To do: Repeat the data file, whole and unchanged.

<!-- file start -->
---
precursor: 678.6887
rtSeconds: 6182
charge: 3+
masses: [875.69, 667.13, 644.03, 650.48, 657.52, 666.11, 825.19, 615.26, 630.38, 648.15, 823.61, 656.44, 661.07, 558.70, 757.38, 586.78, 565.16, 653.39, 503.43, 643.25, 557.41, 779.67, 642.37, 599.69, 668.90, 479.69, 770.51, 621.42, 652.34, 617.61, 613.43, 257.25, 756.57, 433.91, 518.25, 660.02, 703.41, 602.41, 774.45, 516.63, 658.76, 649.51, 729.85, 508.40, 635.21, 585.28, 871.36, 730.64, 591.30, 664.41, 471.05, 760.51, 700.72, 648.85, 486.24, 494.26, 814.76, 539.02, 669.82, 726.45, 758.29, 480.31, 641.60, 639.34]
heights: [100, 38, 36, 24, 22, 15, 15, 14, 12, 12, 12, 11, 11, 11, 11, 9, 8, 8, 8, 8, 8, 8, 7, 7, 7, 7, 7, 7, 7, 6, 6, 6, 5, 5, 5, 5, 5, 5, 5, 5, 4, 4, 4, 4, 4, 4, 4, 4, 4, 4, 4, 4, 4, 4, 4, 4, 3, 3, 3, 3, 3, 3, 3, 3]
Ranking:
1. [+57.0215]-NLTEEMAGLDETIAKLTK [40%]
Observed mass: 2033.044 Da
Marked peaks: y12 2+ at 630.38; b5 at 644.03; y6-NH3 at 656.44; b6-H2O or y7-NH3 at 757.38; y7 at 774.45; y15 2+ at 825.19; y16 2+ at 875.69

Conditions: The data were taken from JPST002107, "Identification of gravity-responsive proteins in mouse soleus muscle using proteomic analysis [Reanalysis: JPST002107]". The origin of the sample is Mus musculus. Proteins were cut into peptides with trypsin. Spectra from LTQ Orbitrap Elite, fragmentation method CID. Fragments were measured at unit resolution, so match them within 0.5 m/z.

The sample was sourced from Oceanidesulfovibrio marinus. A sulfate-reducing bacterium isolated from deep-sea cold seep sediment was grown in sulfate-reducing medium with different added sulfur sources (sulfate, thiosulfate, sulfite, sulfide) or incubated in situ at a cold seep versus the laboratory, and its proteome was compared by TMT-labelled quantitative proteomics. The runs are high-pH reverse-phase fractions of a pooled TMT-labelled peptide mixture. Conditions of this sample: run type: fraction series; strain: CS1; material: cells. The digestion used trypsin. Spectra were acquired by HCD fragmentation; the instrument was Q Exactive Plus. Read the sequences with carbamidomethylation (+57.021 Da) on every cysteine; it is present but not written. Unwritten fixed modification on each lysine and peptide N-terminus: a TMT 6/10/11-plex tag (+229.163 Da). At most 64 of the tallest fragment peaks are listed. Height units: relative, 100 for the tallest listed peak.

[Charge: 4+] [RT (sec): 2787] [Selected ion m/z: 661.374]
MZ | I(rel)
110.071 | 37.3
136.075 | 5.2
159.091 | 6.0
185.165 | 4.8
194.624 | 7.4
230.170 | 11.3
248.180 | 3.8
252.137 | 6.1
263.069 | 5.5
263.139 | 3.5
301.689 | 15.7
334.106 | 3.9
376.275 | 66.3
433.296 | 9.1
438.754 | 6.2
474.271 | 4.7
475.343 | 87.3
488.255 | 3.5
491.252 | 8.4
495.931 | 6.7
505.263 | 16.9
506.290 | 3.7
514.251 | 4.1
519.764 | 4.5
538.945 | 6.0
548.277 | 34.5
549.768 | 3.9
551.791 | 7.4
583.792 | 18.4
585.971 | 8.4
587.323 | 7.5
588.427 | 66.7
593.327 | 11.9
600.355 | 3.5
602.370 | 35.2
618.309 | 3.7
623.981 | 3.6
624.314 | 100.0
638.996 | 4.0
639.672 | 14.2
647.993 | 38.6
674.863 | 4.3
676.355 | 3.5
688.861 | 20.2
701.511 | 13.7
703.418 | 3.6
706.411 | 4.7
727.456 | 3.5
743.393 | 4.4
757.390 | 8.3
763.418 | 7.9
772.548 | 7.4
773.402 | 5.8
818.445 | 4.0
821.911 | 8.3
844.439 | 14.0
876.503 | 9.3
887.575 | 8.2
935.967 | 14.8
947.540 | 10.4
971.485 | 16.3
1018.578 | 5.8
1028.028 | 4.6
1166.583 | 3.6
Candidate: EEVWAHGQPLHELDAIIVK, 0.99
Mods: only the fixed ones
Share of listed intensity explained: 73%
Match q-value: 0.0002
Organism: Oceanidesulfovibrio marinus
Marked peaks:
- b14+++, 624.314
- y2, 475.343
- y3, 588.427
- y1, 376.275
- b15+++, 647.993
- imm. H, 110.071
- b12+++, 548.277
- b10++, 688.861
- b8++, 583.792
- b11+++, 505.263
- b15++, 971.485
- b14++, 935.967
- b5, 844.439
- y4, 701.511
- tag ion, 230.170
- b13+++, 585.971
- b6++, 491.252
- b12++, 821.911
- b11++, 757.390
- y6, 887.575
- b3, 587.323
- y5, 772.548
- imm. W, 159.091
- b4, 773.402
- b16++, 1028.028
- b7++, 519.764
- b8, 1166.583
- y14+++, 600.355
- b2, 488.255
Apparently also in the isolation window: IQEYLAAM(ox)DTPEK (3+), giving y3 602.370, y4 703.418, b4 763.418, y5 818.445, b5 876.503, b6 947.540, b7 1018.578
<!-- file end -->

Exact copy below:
---
precursor: 678.6887
rtSeconds: 6182
charge: 3+
masses: [875.69, 667.13, 644.03, 650.48, 657.52, 666.11, 825.19, 615.26, 630.38, 648.15, 823.61, 656.44, 661.07, 558.70, 757.38, 586.78, 565.16, 653.39, 503.43, 643.25, 557.41, 779.67, 642.37, 599.69, 668.90, 479.69, 770.51, 621.42, 652.34, 617.61, 613.43, 257.25, 756.57, 433.91, 518.25, 660.02, 703.41, 602.41, 774.45, 516.63, 658.76, 649.51, 729.85, 508.40, 635.21, 585.28, 871.36, 730.64, 591.30, 664.41, 471.05, 760.51, 700.72, 648.85, 486.24, 494.26, 814.76, 539.02, 669.82, 726.45, 758.29, 480.31, 641.60, 639.34]
heights: [100, 38, 36, 24, 22, 15, 15, 14, 12, 12, 12, 11, 11, 11, 11, 9, 8, 8, 8, 8, 8, 8, 7, 7, 7, 7, 7, 7, 7, 6, 6, 6, 5, 5, 5, 5, 5, 5, 5, 5, 4, 4, 4, 4, 4, 4, 4, 4, 4, 4, 4, 4, 4, 4, 4, 4, 3, 3, 3, 3, 3, 3, 3, 3]
Ranking:
1. [+57.0215]-NLTEEMAGLDETIAKLTK [40%]
Observed mass: 2033.044 Da
Marked peaks: y12 2+ at 630.38; b5 at 644.03; y6-NH3 at 656.44; b6-H2O or y7-NH3 at 757.38; y7 at 774.45; y15 2+ at 825.19; y16 2+ at 875.69

Conditions: The data were taken from JPST002107, "Identification of gravity-responsive proteins in mouse soleus muscle using proteomic analysis [Reanalysis: JPST002107]". The origin of the sample is Mus musculus. Proteins were cut into peptides with trypsin. Spectra from LTQ Orbitrap Elite, fragmentation method CID. Fragments were measured at unit resolution, so match them within 0.5 m/z.

The sample was sourced from Oceanidesulfovibrio marinus. A sulfate-reducing bacterium isolated from deep-sea cold seep sediment was grown in sulfate-reducing medium with different added sulfur sources (sulfate, thiosulfate, sulfite, sulfide) or incubated in situ at a cold seep versus the laboratory, and its proteome was compared by TMT-labelled quantitative proteomics. The runs are high-pH reverse-phase fractions of a pooled TMT-labelled peptide mixture. Conditions of this sample: run type: fraction series; strain: CS1; material: cells. The digestion used trypsin. Spectra were acquired by HCD fragmentation; the instrument was Q Exactive Plus. Read the sequences with carbamidomethylation (+57.021 Da) on every cysteine; it is present but not written. Unwritten fixed modification on each lysine and peptide N-terminus: a TMT 6/10/11-plex tag (+229.163 Da). At most 64 of the tallest fragment peaks are listed. Height units: relative, 100 for the tallest listed peak.

[Charge: 4+] [RT (sec): 2787] [Selected ion m/z: 661.374]
MZ | I(rel)
110.071 | 37.3
136.075 | 5.2
159.091 | 6.0
185.165 | 4.8
194.624 | 7.4
230.170 | 11.3
248.180 | 3.8
252.137 | 6.1
263.069 | 5.5
263.139 | 3.5
301.689 | 15.7
334.106 | 3.9
376.275 | 66.3
433.296 | 9.1
438.754 | 6.2
474.271 | 4.7
475.343 | 87.3
488.255 | 3.5
491.252 | 8.4
495.931 | 6.7
505.263 | 16.9
506.290 | 3.7
514.251 | 4.1
519.764 | 4.5
538.945 | 6.0
548.277 | 34.5
549.768 | 3.9
551.791 | 7.4
583.792 | 18.4
585.971 | 8.4
587.323 | 7.5
588.427 | 66.7
593.327 | 11.9
600.355 | 3.5
602.370 | 35.2
618.309 | 3.7
623.981 | 3.6
624.314 | 100.0
638.996 | 4.0
639.672 | 14.2
647.993 | 38.6
674.863 | 4.3
676.355 | 3.5
688.861 | 20.2
701.511 | 13.7
703.418 | 3.6
706.411 | 4.7
727.456 | 3.5
743.393 | 4.4
757.390 | 8.3
763.418 | 7.9
772.548 | 7.4
773.402 | 5.8
818.445 | 4.0
821.911 | 8.3
844.439 | 14.0
876.503 | 9.3
887.575 | 8.2
935.967 | 14.8
947.540 | 10.4
971.485 | 16.3
1018.578 | 5.8
1028.028 | 4.6
1166.583 | 3.6
Candidate: EEVWAHGQPLHELDAIIVK, 0.99
Mods: only the fixed ones
Share of listed intensity explained: 73%
Match q-value: 0.0002
Organism: Oceanidesulfovibrio marinus
Marked peaks:
- b14+++, 624.314
- y2, 475.343
- y3, 588.427
- y1, 376.275
- b15+++, 647.993
- imm. H, 110.071
- b12+++, 548.277
- b10++, 688.861
- b8++, 583.792
- b11+++, 505.263
- b15++, 971.485
- b14++, 935.967
- b5, 844.439
- y4, 701.511
- tag ion, 230.170
- b13+++, 585.971
- b6++, 491.252
- b12++, 821.911
- b11++, 757.390
- y6, 887.575
- b3, 587.323
- y5, 772.548
- imm. W, 159.091
- b4, 773.402
- b16++, 1028.028
- b7++, 519.764
- b8, 1166.583
- y14+++, 600.355
- b2, 488.255
Apparently also in the isolation window: IQEYLAAM(ox)DTPEK (3+), giving y3 602.370, y4 703.418, b4 763.418, y5 818.445, b5 876.503, b6 947.540, b7 1018.578